Thermal Imaging

Thermal Imaging
What is Thermal Imaging?

Infrared imaging science is mostly known by other terms like Infrared Thermography (IRT), thermal video, and thermal imaging. Thermography cameras typically identify radiation in what is called the long-infrared series of the electromagnetic spectrum (9–14 µm or roughly 9,000–14,000 nanometers) and provide pictures, known as thermograms. All objects with temperature over absolute zero produce infrared radiation as stated by the black body radiation law, and thermography makes it feasible for us to see it.

To view and be able to measure schemes based on the differences in temperature, as minute as a few hundredths of a degree Celsius, an infrared thermographic scanner must be utilized. Depending on environmental conditions and the desired outcome, IRT testing may be executed or conducted during the day or night time. Engineers use it to trace or detect material not exposed to the surface of the ground, such as pipelines, pipeline leaks, hidden tunnels, Underground Storage Tanks (USTs), therefore looking for temperature models characteristically in the area of 0.01 °C to 1 °C below or above surrounding temperatures.

How Investigators Use Thermography

Thermography has been used for over five decades by many industrial and commercial arenas. Firefighters use thermography to localize the firebase, to find a person or to see through smoke. Maintenance personnel uses thermal imaging to detect high-temperature junctions and power lines sections, which are an indication of forthcoming or potential future failure. In the electrical field, irregular temperature models could specify a faulty connection. Building managers look for thermal indications that can point to leaks of heat in defective insulation areas, and use the inspection outcomes to increase the efficiency of their HVAC systems.

In addition, the detection of heat loss can discover other irregularities or abnormalities, like water penetration, humidity or moisture. Detection of moisture utilizing sing IRT is not restricted to buildings. It is also applicable to soil, paper, or even aircraft structures. Indications or existence of moisture inside the structure of an aircraft could lead to the formation of ice with a difference of volume, and mechanical stress consequences.

Thermograms (or thermal images) are in reality optical exhibits of the volume of infrared energy ejected, transmitted, and reflected by an item. Being careful when taking an image and by using the proper or correct camera settings, electrical systems can be skimmed and future failures can be identified. Imperfections or defects with steam traps in heating systems are easily located.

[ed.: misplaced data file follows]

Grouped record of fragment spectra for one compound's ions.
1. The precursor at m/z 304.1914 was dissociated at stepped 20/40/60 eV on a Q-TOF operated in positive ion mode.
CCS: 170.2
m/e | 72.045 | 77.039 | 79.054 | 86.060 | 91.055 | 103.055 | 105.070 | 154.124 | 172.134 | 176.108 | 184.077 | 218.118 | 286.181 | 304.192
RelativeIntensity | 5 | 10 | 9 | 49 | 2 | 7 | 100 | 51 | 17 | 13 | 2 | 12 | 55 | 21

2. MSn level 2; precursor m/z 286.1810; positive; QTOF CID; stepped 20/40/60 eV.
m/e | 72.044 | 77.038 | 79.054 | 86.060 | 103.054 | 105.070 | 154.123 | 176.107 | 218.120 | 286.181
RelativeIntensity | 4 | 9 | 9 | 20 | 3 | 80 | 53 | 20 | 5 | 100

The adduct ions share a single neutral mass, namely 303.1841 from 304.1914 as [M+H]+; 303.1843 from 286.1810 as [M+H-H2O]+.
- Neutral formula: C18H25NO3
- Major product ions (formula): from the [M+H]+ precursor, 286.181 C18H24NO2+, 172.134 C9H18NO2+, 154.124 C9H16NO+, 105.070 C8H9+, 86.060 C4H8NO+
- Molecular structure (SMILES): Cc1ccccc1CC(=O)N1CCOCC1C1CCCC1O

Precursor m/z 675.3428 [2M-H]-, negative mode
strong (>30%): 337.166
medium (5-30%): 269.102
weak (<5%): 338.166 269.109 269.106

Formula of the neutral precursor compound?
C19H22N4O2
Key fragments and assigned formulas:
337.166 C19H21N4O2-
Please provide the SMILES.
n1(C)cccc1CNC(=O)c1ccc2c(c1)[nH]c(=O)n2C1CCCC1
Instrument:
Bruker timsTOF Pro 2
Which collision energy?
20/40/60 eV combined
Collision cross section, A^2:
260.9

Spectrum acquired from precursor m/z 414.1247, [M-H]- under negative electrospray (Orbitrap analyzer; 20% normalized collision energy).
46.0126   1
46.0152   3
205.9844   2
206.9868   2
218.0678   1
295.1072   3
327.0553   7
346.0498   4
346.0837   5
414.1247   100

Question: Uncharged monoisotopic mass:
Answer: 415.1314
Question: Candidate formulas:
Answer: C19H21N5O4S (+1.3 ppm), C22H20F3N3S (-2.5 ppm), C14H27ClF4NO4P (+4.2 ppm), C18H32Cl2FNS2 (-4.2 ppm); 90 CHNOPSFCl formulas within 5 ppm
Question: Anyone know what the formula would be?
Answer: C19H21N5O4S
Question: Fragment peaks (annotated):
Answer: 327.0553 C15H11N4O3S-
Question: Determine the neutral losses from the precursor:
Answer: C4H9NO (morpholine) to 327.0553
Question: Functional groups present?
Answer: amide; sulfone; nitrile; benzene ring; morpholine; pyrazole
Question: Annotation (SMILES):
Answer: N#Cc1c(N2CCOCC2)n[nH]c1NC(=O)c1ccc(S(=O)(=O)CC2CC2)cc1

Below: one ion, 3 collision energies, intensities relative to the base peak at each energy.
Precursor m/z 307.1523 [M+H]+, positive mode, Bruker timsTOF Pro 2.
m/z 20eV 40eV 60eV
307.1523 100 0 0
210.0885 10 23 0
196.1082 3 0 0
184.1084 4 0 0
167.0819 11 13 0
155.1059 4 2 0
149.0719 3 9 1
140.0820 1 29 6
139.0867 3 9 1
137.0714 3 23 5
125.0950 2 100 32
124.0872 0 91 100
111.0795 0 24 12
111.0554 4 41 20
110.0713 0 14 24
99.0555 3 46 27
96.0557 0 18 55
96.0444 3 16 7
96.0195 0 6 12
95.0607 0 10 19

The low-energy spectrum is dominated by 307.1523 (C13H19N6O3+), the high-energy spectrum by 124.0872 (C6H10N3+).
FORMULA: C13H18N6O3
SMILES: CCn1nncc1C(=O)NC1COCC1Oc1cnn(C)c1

Advantages of the Method
  • It is a non-destructive testing technique
  • Suitable to find deterioration, i.e., higher temperature elements prior to failure
  • Suitable for inaccessible or hazardous areas
  • Suitable to find defects in pipes, plastics, shafts and other metal parts
  • IRT is a non-contact technology: the source of heat is never in contact keeping the user out of danger
  • IRT is in real time, therefore exceptional for fast-changing thermal patterns
  • IRT has no harmful radiation effects as X-ray imaging, therefore better suitable for repeated and prolonged use
  • IRT is a non-invasive technique, therefore it doesn’t affect the object in any manner
Thermography Standards

ATS professionals are committed to providing our clients with the highest quality thermal imaging inspections with timely results. ATS inspection services are within our Quality Systems and are in compliant with the following standards:

  • Standard Practice for Thermographic Inspection of Insulation Installations in Envelope Cavities of Frame Buildings — ASTM C1060
  • Standard Practice for the Location of Wet Insulation in Roofing Systems Using Infrared Imaging — ASTM C1153
  • Standard Test Method for Detecting Delamination in Bridge Decks Using Infrared Thermography — ASTM D4788
  • Standard Practices for Air Leakage Site Detection in Building Envelopes and Air Barrier Systems — ASTM E1186
  • Standard Guide for Examining Electrical and Mechanical Equipment with Infrared Thermography — ASTM E1934
  • Thermal insulation — Qualitative Detection of Thermal Irregularities in Building Envelopes — Infrared Method — ISO 6781
  • Condition Monitoring and Diagnostics of Machines — Thermography — Part 1: General Procedures — ISO 18434-1
  • Condition Monitoring and Diagnostics of Machines — Requirements for Qualification and Assessment of Personnel — Part 7: Thermography — ISO 18436-7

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